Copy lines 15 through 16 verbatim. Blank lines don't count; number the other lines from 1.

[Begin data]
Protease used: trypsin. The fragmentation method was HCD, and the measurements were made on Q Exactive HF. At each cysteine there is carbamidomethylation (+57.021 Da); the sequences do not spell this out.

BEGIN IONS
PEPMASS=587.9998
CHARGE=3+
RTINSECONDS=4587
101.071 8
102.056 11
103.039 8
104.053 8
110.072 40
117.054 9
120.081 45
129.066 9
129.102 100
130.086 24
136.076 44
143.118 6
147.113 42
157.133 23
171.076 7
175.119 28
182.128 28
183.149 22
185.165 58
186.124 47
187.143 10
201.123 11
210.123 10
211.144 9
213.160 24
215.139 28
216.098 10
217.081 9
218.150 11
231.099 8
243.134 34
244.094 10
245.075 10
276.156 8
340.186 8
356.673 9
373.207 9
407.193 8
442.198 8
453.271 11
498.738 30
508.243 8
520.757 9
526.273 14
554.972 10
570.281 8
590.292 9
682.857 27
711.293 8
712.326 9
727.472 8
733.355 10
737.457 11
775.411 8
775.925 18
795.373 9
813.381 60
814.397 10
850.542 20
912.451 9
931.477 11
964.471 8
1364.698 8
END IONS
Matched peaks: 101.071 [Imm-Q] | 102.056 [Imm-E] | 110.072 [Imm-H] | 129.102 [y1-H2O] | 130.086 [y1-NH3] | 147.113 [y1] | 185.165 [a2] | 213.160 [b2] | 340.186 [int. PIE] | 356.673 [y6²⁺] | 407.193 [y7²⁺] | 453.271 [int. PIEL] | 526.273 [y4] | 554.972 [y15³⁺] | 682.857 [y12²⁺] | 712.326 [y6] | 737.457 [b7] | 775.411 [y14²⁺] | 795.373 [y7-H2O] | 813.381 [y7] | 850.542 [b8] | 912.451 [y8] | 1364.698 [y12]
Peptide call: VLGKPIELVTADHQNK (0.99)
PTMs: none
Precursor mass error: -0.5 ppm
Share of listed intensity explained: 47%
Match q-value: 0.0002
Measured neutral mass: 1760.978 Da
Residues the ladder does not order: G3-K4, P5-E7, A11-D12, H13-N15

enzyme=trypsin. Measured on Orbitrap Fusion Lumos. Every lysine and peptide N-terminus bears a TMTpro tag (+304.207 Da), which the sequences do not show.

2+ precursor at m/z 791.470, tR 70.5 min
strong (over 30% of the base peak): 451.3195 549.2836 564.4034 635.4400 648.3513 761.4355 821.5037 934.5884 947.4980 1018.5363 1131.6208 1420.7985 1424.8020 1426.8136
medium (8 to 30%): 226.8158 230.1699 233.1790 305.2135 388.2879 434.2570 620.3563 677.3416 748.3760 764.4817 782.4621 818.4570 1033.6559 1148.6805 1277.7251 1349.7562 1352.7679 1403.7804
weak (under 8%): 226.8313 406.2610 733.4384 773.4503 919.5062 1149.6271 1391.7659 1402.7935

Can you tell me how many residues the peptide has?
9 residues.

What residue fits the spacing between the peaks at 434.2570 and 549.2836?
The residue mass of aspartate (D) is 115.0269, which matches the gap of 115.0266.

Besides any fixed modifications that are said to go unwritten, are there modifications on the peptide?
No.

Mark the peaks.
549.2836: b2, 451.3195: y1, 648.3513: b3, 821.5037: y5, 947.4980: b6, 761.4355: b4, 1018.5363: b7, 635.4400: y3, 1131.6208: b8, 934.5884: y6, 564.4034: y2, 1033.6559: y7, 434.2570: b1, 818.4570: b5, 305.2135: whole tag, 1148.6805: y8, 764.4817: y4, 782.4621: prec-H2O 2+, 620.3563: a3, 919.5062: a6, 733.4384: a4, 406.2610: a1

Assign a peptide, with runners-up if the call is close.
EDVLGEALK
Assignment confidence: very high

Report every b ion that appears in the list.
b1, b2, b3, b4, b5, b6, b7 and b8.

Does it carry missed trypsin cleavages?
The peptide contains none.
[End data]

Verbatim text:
130.086 24
136.076 44